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About The Girl’s Guide to Being a Boss (Without Being a Bitch). Forget what you’ve heard. Nice girls can get the corner office. As women, we haven’t always had the best role models at work. We’ve either worked for men or we’ve had female bosses who are, well, big bitches.
Swivelling to her left, she glances suddenly in our direction, her soft face as luminous as the moon in the night sky. She wears a voluptuous blue and yellow turban on her head, while an improbably plump pearl hangs from her earlobe. A speck of bright moisture adorns the corner of her mouth, which is open as though she is about to speak. Her words, though, remain a mystery.
Seductive yet silent, this exquisite nameless creature is known simply as the ‘Girl with a Pearl Earring’. The inspiration for a bestselling historical novel by Tracy Chevalier, which in turn was adapted into a 2003 film starring Scarlett Johansson, she was painted around 1665 by Johannes Vermeer, one of the masters of the art of the Dutch Golden Age.
For the past two years, Vermeer’s masterpiece has been travelling the world, visiting Tokyo, Kobe, San Francisco, New York, Atlanta and Bologna as part of a touring exhibition showcasing the holdings of the Mauritshuis Royal Picture Gallery in The Hague, where the picture has been part of the permanent collection since 1903. The occasion for this exhibition was the €30m ($41m) renovation of the Mauritshuis, which boasts one of the finest collections of Dutch paintings anywhere in the world and has recently reopened to the public.
Wherever she went, Vermeer’s Girl drew crowds that would turn a movie star green with envy. When she appeared in Tokyo, for instance, she attracted more visitors than any other global exhibition that year. In total, more than 2.2 million people around the world turned out to pay homage to Vermeer’s vision, who has been described as ‘the Mona Lisa of the North’.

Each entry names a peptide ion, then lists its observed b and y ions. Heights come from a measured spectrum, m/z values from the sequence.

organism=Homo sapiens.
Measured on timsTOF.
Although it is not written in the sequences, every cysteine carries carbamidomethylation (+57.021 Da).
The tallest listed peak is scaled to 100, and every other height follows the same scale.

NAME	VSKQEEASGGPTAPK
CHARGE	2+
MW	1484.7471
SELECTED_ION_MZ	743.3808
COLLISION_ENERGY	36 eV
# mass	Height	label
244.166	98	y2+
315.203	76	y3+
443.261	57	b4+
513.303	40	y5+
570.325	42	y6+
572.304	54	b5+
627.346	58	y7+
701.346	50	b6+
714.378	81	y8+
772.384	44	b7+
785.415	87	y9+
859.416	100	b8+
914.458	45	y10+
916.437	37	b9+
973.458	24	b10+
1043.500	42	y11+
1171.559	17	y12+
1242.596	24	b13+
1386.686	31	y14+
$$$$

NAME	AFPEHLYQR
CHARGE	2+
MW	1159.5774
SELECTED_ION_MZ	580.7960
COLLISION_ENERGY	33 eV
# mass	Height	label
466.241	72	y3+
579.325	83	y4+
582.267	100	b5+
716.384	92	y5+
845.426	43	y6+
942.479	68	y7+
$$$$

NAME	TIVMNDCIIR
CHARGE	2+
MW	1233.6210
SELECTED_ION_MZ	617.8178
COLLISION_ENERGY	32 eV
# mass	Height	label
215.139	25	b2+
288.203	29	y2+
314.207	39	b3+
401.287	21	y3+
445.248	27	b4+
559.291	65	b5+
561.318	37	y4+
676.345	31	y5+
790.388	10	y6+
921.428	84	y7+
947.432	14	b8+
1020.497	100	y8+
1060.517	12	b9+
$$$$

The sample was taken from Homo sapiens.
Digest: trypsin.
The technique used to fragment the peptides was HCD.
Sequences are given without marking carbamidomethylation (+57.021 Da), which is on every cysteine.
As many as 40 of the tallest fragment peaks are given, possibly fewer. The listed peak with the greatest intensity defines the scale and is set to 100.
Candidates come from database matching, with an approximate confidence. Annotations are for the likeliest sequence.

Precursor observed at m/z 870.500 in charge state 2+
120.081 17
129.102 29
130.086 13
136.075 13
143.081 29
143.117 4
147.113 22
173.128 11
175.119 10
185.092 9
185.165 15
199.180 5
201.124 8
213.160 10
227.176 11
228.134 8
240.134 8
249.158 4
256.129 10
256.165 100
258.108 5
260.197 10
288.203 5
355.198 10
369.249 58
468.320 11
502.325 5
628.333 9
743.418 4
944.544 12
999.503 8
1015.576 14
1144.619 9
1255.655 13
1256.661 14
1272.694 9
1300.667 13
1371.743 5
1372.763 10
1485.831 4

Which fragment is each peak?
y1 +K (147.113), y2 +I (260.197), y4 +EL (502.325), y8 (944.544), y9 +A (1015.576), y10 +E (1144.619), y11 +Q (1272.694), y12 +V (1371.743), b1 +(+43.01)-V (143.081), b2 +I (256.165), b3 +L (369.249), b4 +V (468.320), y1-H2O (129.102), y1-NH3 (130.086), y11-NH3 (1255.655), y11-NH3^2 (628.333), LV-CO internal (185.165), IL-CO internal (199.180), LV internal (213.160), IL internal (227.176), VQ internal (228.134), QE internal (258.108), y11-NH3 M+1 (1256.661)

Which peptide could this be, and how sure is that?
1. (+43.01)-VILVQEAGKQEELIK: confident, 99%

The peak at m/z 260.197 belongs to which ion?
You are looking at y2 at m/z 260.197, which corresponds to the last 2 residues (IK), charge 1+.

Now that she has returned safely home to The Hague, and is once again in the news as the pin-up of the Mauritshuis, it is a timely opportunity to find out more about this enigmatic beauty. For one thing, who was she? And why has she been so successful at capturing our hearts?
The truth is that despite frenzied speculation (was she the artist’s daughter, or perhaps his mistress?), we will probably never know the identity of the model for Vermeer’s Girl – if there even was one. Vermeer, himself, is a shadowy figure in the history of art. Once nicknamed “the sphinx of Delft”, his native town which he never left, he produced little – only around three dozen paintings are today agreed to be by him. He also left behind few biographical traces, though we do know that his wife bore him 15 children.
He is recognised as a master of light who specialised in painting women in sparse domestic interiors, and his pictures are prized in part because they are often suffused with mystery. Unlike some of his Dutch contemporaries, who crammed their compositions full of material objects and narrative detail, Vermeer got a kick out of teasing the viewer and withholding meaning. In one of his canvases, for instance, an elegant couple is engaged in a music lesson – but is the gentleman her tutor, a suitor, or her lover? We will never know.
As for his Girl, well, she is even more perplexing. As Emilie Gordenker, the director of the Mauritshuis, told me recently, 17th-Century viewers would have looked at Vermeer’s painting and seen not a portrait but a type of picture known as a ‘tronie’. “A ‘tronie’ is a study of a head and shoulders dressed in exotic clothing,” she explains. The giveaway is the turban: it lends an oriental flavour to the canvas, transporting viewers to a faraway realm of the imagination. “While it is possible that someone modelled for it,” Gordenker says, “just as Rubens often painted figures who looked like his wife, it isn’t meant to be a specific person, but someone more generalised, timeless and mysterious – perhaps a sibyl or a figure from the Bible.” Moreover, according to one theory, the impossible pearl, which is too big to be worn in reality, was meant to be understood as a piece of costume jewellery – so adding to the general atmosphere of artifice and make-believe.
For Gordenker, this “sense of mystery” is what attracts people to the Girl. “Partly, she’s just gorgeous – that’s easy,” she says. “But the composition is also very clever. Out of that dark background, she pops into our space looking very much alive – and the gesture is a big part of that. Her mouth is open, which you don’t see that much in Dutch paintings, so she seems as if she is about to talk to you. I’m dying to know what she’s going to say. And around the world – in Japan, in the United States, in Italy – everybody has the same reaction: you can see them trying to fill in the story.”